As we approach mid-February, I can say I’m significantly more optimistic about the current state and future outlook of the truckload market than I was this time last year.

With the spot rate premium to contract rates sliding since fall and now even falling below contract rates, we are seeing contract pricing beginning to come down as well. The peak is clearly behind us and the market feels stable, at least for now.

Within the transportation practice at Chainalytics, we assist many of our clients with their annual truckload procurement events. However, since much of our work is focused on the execution of the actual bid event, we do not always see how well the bid strategy holds up after we’ve completed the event. With that in mind, I wanted to offer some tips that shippers could utilize once the the bid is complete regarding how to manage the new terms and achieve the expected results.


Tip #1: Set yourself up for success

Now that your new rates and routing guides have been established and (hopefully) uploaded into your transportation management system and/or freight payment and audit system, you may think you are done. Wrong! You are just beginning. It is critical to get a process in place to perform weekly (or at least monthly) reporting on the loads that have been moved, the carriers used, and the spend by lane. This will allow you to develop and standardize a compliance measurement process and evaluate which contracts and assignments are holding up and which ones aren’t.

I’m a big believer in the philosophy “you can’t manage what you don’t measure,” so it’s important to create these weekly and/or monthly “health checks” that evaluate data points such as tender acceptance percentage and utilization of the right carriers on the right lanes. This will help you identify which contracts need adjustment and then make the adjustments in a timely manner instead of finding out at the next bid that your last routing guide did not age well.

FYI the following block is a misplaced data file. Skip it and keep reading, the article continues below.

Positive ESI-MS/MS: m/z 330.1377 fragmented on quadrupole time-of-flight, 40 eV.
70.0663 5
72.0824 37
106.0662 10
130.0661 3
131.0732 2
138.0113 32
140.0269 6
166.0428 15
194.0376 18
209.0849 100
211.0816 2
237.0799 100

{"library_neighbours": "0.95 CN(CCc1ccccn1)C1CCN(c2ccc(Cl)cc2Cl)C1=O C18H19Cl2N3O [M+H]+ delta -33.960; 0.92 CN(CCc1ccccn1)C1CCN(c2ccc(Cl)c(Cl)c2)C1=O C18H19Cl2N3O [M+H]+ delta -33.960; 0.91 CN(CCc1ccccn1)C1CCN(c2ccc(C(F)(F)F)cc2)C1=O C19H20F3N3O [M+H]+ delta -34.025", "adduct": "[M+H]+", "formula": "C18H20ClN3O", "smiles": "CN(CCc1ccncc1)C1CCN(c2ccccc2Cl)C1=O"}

Tip #2: Run mini-bids to fill the holes of your primary bid

No matter how well-structured your bid event, unforeseen circumstances will arise that will impact both your strategy and operations, ultimately requiring you to make adjustments that a mini-bid can help with. For starters, your organization must establish a process for how and when to conduct mini-bids. To do this, you’ll need to define “trigger activities” occurring within your network that alert you to the need to go out to market. As with the health checks mentioned above, doing this on a monthly or quarterly basis, depending on your operations, will create the cadence that best suits your organization’s needs.


Tip #3: Maintain reporting and dialogue with carriers

Once the primary bid is done, you must have people available to onboard your carriers so that the transition of new contracts or lane adjustments goes smoothly, allowing everyone to be on same page.  Avoid a “flip the switch” mentality that assumes your carriers have a full understanding of your operations; while some incumbents may possess familiarity, it’s best to repeat this process with each cycle to avoid any gaps. Conduct monthly or quarterly business reviews with your carriers and exchange performance scorecards to determine if you all see eye to eye. They should be evaluating your organization as closely and often as you’re evaluating them, so this gives both parties an opportunity to constructively express opinions on how the relationship is progressing. Finally, it’s necessary to utilize transportation benchmarking to evaluate how your rates are performing in comparison to the market. This will provide transparency and allow you to make adjustments where necessary.

Remember, your bid is a “living, breathing” strategy and not a “set it and forget it” methodology. Like all things that provide value, it requires constant care and evaluation to meet the goals you established during the event. Ongoing dialogue and measurement is a key component of operational success. If you’re unsure if your transportation sourcing strategy is effective or need help conducting the next one, don’t hesitate to lean on outside resources with the experience and technical skills needed to achieve the desired results.

Kevin Zweier is Vice President of the Transportation competency at Chainalytics. In this role, he manages the delivery of projects related to transportation procurement, fleet modeling, and systems and operational assessments.

In this article